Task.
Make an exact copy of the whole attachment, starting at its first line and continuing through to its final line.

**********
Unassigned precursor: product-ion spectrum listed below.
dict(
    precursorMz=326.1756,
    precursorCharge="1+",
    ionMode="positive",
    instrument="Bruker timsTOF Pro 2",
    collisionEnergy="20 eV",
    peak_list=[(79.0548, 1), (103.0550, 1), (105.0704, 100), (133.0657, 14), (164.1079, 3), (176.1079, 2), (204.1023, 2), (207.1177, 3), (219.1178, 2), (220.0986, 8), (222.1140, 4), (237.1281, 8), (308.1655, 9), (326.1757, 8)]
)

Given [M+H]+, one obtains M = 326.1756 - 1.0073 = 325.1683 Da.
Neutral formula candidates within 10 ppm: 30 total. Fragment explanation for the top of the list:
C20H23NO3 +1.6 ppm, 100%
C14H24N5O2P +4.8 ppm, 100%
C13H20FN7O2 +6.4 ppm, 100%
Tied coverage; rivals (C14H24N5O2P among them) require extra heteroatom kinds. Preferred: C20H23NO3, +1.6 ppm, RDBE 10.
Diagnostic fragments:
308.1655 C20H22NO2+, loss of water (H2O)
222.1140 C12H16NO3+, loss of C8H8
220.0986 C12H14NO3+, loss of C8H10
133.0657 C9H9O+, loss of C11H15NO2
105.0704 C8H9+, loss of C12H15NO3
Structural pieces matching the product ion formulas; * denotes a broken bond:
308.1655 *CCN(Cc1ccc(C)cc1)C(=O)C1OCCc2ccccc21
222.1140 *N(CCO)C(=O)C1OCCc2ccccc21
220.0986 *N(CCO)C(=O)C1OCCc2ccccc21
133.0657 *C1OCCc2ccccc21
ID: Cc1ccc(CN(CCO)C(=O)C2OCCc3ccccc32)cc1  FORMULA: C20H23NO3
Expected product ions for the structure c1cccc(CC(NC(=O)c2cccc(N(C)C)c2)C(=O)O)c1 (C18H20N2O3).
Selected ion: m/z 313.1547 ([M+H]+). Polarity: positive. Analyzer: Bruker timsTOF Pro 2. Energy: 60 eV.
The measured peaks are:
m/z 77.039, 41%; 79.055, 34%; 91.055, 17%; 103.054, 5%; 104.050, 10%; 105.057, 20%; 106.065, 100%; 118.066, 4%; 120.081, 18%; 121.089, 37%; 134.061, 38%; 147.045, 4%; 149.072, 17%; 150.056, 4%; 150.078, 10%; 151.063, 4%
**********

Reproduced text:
Unassigned precursor: product-ion spectrum listed below.
dict(
    precursorMz=326.1756,
    precursorCharge="1+",
    ionMode="positive",
    instrument="Bruker timsTOF Pro 2",
    collisionEnergy="20 eV",
    peak_list=[(79.0548, 1), (103.0550, 1), (105.0704, 100), (133.0657, 14), (164.1079, 3), (176.1079, 2), (204.1023, 2), (207.1177, 3), (219.1178, 2), (220.0986, 8), (222.1140, 4), (237.1281, 8), (308.1655, 9), (326.1757, 8)]
)

Given [M+H]+, one obtains M = 326.1756 - 1.0073 = 325.1683 Da.
Neutral formula candidates within 10 ppm: 30 total. Fragment explanation for the top of the list:
C20H23NO3 +1.6 ppm, 100%
C14H24N5O2P +4.8 ppm, 100%
C13H20FN7O2 +6.4 ppm, 100%
Tied coverage; rivals (C14H24N5O2P among them) require extra heteroatom kinds. Preferred: C20H23NO3, +1.6 ppm, RDBE 10.
Diagnostic fragments:
308.1655 C20H22NO2+, loss of water (H2O)
222.1140 C12H16NO3+, loss of C8H8
220.0986 C12H14NO3+, loss of C8H10
133.0657 C9H9O+, loss of C11H15NO2
105.0704 C8H9+, loss of C12H15NO3
Structural pieces matching the product ion formulas; * denotes a broken bond:
308.1655 *CCN(Cc1ccc(C)cc1)C(=O)C1OCCc2ccccc21
222.1140 *N(CCO)C(=O)C1OCCc2ccccc21
220.0986 *N(CCO)C(=O)C1OCCc2ccccc21
133.0657 *C1OCCc2ccccc21
ID: Cc1ccc(CN(CCO)C(=O)C2OCCc3ccccc32)cc1  FORMULA: C20H23NO3
Expected product ions for the structure c1cccc(CC(NC(=O)c2cccc(N(C)C)c2)C(=O)O)c1 (C18H20N2O3).
Selected ion: m/z 313.1547 ([M+H]+). Polarity: positive. Analyzer: Bruker timsTOF Pro 2. Energy: 60 eV.
The measured peaks are:
m/z 77.039, 41%; 79.055, 34%; 91.055, 17%; 103.054, 5%; 104.050, 10%; 105.057, 20%; 106.065, 100%; 118.066, 4%; 120.081, 18%; 121.089, 37%; 134.061, 38%; 147.045, 4%; 149.072, 17%; 150.056, 4%; 150.078, 10%; 151.063, 4%